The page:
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Gear to Get Off the Grid https://dqh5gwkalhnqo.cloudfront.net/magearray/news/image/cache/1900/gear-to-get-you-off-the-grid.jpg

Summer is local camping season, which can make it hard to get some peace and quiet close to home. So instead, head further afield and stay for longer with our list of equipment to help you stay self-sufficient while you camp.

  1. Dual battery system

Well-appointed campsites are usually the ones that campers flock to, which means you might need to stay at sites without facilities to get your slice of paradise. If you’re planning on going bush camping for extended periods of time, you need to be properly prepared – which is where a dual battery system comes in to play. An auxiliary battery, combined with a suitable power management solution, will allow you to keep your fridge cold, your camp lights running and power 240v appliances while you sit and enjoy the serenity.

  1. Camping fridge

When people say camping lets you ‘get away from it all’, they’re not just talking about nine-to-five jobs and bills in the mail. The quietest campsites are often a fair whack away from supply points like towns, which means it’s a good idea to take all your foods with you when you go camping. Camp fridges (combined with a power supply) come in a variety of sizes and have a freezer option too, which makes it easy to head into the unknown with the knowledge that your food and drinks will be cold for your entire trip.

  1. Water storage

The saying goes that you should have five litres of water per person per day when you go camping – a figure that piles up quickly if you head out with a car full of passengers for a week or more. Water storage can be as simple as some 20L plastic containers, or you can keep your cargo space by installing a heavy-duty underbody water tank. Either way, with enough water on board you can live the good life off the grid that little bit longer.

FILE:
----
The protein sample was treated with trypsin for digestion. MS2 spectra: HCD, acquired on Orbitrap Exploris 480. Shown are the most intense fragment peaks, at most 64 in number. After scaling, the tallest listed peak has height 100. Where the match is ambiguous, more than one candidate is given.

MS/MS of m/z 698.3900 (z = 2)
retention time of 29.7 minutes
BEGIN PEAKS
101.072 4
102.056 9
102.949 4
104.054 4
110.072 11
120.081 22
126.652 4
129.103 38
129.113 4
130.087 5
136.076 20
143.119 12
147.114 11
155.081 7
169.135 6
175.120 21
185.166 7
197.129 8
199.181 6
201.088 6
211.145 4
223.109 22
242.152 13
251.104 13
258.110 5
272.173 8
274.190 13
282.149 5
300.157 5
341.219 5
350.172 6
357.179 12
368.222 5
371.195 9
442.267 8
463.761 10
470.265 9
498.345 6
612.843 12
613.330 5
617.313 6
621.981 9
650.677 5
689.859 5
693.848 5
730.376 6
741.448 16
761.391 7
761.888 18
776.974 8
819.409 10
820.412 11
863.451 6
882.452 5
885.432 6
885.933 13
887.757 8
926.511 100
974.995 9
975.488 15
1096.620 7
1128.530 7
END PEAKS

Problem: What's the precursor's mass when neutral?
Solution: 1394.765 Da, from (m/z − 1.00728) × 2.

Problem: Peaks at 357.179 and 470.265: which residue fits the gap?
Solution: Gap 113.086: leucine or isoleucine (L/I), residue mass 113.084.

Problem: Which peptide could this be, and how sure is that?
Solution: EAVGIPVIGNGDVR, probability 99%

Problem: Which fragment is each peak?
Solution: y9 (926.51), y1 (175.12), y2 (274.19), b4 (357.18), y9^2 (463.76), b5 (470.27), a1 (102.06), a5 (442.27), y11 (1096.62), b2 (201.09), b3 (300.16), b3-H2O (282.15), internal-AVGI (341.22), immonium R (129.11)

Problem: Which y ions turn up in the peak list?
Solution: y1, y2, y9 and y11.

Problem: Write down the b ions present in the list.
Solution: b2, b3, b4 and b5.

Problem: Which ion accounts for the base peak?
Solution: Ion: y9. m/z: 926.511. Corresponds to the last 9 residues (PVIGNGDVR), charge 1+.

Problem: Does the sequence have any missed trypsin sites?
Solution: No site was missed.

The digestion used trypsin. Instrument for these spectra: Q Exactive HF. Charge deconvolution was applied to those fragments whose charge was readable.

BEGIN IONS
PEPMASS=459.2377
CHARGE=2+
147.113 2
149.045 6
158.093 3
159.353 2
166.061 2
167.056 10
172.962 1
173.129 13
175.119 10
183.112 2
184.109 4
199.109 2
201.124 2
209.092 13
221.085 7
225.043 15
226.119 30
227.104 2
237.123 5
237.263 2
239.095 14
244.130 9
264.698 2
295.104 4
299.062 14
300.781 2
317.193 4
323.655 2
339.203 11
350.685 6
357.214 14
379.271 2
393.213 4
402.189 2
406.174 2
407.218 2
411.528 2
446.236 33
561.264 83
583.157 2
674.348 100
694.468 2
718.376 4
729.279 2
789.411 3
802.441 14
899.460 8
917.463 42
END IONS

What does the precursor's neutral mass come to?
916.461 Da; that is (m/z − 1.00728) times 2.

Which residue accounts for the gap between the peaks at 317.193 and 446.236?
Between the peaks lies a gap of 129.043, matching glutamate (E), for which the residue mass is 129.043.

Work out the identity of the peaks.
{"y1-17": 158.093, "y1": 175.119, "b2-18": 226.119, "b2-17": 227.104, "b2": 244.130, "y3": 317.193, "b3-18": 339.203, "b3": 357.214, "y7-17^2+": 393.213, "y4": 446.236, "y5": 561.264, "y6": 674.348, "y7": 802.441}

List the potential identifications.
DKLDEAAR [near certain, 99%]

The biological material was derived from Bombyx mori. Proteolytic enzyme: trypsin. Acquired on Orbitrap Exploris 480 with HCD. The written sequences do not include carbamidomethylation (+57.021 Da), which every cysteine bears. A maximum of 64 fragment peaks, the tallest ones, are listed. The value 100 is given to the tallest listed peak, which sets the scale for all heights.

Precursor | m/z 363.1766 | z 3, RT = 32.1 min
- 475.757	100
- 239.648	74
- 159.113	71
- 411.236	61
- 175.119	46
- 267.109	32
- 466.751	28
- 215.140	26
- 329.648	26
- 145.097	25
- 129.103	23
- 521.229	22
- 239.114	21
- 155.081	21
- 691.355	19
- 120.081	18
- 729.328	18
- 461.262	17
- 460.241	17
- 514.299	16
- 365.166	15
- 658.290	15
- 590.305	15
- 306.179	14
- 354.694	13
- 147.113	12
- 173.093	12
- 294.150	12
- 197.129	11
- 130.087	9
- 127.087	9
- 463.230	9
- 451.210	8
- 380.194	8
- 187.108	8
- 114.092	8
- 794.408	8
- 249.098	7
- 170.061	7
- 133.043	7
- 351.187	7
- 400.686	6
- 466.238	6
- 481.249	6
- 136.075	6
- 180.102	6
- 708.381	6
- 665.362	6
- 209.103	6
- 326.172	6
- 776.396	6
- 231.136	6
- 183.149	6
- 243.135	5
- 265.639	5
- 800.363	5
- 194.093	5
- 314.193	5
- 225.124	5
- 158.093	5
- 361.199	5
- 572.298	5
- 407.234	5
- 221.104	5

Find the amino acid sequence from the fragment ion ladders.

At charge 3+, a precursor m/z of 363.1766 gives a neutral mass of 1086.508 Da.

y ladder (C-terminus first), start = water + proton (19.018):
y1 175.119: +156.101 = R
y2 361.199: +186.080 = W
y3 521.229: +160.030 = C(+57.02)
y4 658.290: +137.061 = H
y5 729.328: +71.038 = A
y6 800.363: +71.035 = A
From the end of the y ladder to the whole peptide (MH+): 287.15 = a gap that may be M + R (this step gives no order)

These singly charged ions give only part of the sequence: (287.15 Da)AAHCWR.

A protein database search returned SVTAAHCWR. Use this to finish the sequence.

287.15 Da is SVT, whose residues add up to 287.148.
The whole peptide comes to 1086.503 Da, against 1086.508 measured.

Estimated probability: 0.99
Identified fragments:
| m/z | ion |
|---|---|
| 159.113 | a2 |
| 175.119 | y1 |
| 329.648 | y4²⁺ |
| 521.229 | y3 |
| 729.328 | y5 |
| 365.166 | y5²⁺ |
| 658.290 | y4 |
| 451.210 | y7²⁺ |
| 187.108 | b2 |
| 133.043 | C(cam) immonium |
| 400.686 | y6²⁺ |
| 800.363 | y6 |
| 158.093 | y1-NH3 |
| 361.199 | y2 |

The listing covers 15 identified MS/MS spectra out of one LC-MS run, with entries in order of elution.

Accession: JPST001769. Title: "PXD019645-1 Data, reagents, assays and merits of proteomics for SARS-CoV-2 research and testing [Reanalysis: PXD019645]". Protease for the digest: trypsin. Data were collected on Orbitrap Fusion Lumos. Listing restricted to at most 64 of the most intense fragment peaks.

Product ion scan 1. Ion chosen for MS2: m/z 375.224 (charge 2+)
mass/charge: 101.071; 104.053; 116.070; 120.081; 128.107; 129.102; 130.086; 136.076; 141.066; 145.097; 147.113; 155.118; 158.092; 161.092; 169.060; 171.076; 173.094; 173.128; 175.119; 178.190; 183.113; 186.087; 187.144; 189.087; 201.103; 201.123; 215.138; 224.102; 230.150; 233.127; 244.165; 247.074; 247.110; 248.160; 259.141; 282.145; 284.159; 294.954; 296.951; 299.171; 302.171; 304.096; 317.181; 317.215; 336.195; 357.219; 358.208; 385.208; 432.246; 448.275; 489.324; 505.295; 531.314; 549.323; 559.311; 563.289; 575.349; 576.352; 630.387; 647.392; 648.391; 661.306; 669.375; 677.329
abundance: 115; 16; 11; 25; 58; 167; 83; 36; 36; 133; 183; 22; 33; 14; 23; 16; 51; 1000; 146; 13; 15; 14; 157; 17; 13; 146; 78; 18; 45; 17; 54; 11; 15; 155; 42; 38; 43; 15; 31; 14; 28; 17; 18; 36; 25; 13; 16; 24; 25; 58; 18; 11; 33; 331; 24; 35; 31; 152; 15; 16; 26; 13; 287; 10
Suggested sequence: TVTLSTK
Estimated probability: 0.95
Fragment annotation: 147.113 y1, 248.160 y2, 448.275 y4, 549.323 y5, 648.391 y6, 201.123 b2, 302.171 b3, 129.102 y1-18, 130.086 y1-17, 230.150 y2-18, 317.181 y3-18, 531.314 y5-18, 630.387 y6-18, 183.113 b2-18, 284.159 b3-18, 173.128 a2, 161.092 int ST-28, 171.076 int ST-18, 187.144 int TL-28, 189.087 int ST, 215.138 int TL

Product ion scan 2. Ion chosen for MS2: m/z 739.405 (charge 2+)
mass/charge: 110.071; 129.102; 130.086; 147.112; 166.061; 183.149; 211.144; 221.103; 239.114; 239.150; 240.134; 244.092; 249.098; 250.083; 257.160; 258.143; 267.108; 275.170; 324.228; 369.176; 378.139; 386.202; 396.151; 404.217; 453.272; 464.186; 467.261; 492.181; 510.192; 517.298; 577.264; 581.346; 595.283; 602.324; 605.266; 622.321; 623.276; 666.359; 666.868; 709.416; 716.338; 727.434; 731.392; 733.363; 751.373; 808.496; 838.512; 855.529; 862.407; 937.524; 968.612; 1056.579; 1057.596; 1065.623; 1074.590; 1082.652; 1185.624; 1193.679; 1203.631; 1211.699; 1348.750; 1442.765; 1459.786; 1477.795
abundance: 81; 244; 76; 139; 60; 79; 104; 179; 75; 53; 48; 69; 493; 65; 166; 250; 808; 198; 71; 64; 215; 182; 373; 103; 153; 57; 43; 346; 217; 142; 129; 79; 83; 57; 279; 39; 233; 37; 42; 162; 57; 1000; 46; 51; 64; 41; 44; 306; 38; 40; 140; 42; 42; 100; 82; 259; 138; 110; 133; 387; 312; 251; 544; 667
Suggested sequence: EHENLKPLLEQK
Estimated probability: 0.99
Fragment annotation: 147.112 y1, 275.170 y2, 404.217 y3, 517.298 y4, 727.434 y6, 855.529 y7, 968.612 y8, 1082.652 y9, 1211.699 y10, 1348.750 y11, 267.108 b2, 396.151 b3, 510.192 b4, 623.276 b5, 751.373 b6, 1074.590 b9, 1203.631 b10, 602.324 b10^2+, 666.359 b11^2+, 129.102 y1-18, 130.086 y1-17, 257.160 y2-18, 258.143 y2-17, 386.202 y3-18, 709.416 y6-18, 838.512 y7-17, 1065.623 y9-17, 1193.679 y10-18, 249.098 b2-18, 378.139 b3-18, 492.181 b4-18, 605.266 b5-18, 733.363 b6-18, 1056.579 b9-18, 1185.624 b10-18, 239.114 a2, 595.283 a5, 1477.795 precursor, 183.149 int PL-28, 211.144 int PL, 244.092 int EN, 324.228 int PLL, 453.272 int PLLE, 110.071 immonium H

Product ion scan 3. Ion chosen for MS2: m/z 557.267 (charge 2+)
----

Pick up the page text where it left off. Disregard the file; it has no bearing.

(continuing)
1. Organised cargo

Those who have done some 4WD touring will know that the ‘anywhere’ll do’ approach to packing simply becomes too painful for anything more than a weekend away. To make accessing and finding gear simple – both on the road or at camp – accessories like a drawer system, storage cases, car seat organisers, a cargo barrier or a ute canopy will take the complication out of cargo storage and save you from endlessly packing and unpacking your 4x4 to find the sunscreen or the frying pan.

Summer is local camping season, which can make it hard to get some peace and quiet close to home. So instead, head further afield and stay for longer with our list of equipment to help you stay self-sufficient while you camp.

Gear to Get Off the Grid

Summer is local camping season, which can make it hard to get some peace and quiet close to home. So instead, head further afield and stay for longer with our list of equipment to help you stay self-sufficient while you camp.

  1. Dual battery system

Well-appointed campsites are usually the ones that campers flock to, which means you might need to stay at sites without facilities to get your slice of paradise. If you’re planning on going bush camping for extended periods of time, you need to be properly prepared – which is where a dual battery system comes in to play. An auxiliary battery, combined with a suitable power management solution, will allow you to keep your fridge cold, your camp lights running and power 240v appliances while you sit and enjoy the serenity.

  1. Camping fridge

When people say camping lets you ‘get away from it all’, they’re not just talking about nine-to-five jobs and bills in the mail. The quietest campsites are often a fair whack away from supply points like towns, which means it’s a good idea to take all your foods with you when you go camping. Camp fridges (combined with a power supply) come in a variety of sizes and have a freezer option too, which makes it easy to head into the unknown with the knowledge that your food and drinks will be cold for your entire trip.

  1. Water storage

The saying goes that you should have five litres of water per person per day when you go camping – a figure that piles up quickly if you head out with a car full of passengers for a week or more. Water storage can be as simple as some 20L plastic containers, or you can keep your cargo space by installing a heavy-duty underbody water tank. Either way, with enough water on board you can live the good life off the grid that little bit longer.

  1. Organised cargo

Those who have done some 4WD touring will know that the ‘anywhere’ll do’ approach to packing simply becomes too painful for anything more than a weekend away. To make accessing and finding gear simple – both on the road or at camp – accessories like a drawer system, storage cases, car seat organisers, a cargo barrier or a ute canopy will take the complication out of cargo storage and save you from endlessly packing and unpacking your 4x4 to find the sunscreen or the frying pan.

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